Norquist 2012: Fade to Grey Specter?

I have long questioned the ability of an ideological sophist (lobbyist) to influence (blackmail) the representatives of we, the people, to vote against the interests of the people in order to remain our representatives.  The people’s house, the house of the common man, must, in good conscience, vote in the people’s interest:

“I do solemnly swear (or affirm) that I will support and defend the Constitution of the United States against all enemies,foreign and domestic; that I will bear true faith and allegiance to the same; that I take this obligation freely, without any mental reservation or purpose of evasion; and that I will well and faithfully discharge the duties of the office on which I am about to enter: So help me God.”

and subsequently to its constituency (enforceable by Norquist’s Americans for Tax Reform):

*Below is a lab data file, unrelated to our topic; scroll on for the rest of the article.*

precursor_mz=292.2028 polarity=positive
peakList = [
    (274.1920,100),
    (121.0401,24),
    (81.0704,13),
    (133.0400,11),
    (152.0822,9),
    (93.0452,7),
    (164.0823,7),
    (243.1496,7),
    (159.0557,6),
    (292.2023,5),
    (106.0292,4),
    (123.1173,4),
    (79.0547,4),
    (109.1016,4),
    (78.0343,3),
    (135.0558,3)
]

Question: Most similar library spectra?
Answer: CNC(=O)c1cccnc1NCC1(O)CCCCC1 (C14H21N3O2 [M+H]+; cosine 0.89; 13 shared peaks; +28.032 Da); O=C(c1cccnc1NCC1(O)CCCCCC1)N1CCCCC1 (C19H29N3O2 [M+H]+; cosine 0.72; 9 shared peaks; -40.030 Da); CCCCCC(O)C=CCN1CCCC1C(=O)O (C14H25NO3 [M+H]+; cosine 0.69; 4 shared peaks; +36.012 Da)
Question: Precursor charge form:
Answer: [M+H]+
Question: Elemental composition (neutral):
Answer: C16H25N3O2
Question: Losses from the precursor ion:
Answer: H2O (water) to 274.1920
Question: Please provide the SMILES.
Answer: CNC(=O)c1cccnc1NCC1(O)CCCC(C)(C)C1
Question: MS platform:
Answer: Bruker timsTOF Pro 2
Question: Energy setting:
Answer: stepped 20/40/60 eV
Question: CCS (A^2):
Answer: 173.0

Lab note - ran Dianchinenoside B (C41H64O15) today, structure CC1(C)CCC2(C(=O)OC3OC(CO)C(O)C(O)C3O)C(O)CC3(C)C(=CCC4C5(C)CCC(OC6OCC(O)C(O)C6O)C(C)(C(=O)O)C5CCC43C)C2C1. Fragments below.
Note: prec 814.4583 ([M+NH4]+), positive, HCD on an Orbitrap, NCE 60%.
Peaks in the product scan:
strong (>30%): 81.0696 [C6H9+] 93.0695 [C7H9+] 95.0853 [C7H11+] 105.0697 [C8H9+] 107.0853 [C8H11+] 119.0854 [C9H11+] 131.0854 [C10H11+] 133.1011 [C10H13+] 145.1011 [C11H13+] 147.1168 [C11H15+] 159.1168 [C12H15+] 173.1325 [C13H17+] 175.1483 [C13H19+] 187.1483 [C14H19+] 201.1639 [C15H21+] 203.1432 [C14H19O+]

“I, ______, pledge to the taxpayers of the ______ district of the state of ______ and to the American people that I will:

One, oppose any and all efforts to increase the marginal income tax rates for individuals and/or businesses; and

Two, to oppose any net reduction or elimination of deductions and credits, unless matched dollar for dollar by further reducing tax rates.”

However, Norquist has become a power broker more powerful than the speaker of the house and unanswerable to the people.

Grover Norquist, Enemy of the State?

Norquist has connived over the years to get hundreds of members of Congress to violate their own oath of office by pledging to keep billionaires’ taxes low.

AlterNet / By Thom Hartmanncomments_image 112 COMMENTSNovember 26, 2012  |  
Numerous Republican lawmakers have signed a pledge never to vote for tax hikes, over the span of more than two decades.  Is it possible that Grover Norquist, the multi-millionaire K-Street lobbyist long funded by billionaires, is an enemy of the state?  Pretty strong language, but consider that he has connived over the years to get hundreds of members of Congress to violate their own oath of office by pledging a higher oath to keep billionaires’ taxes low than their pledge to the Constitution itself.

 The requirement for Members of Congress to swear an oath to our country is in the Constitution itself, in Article Six:  “The Senators and Representatives … shall be bound by Oath or Affirmation, to support this Constitution…”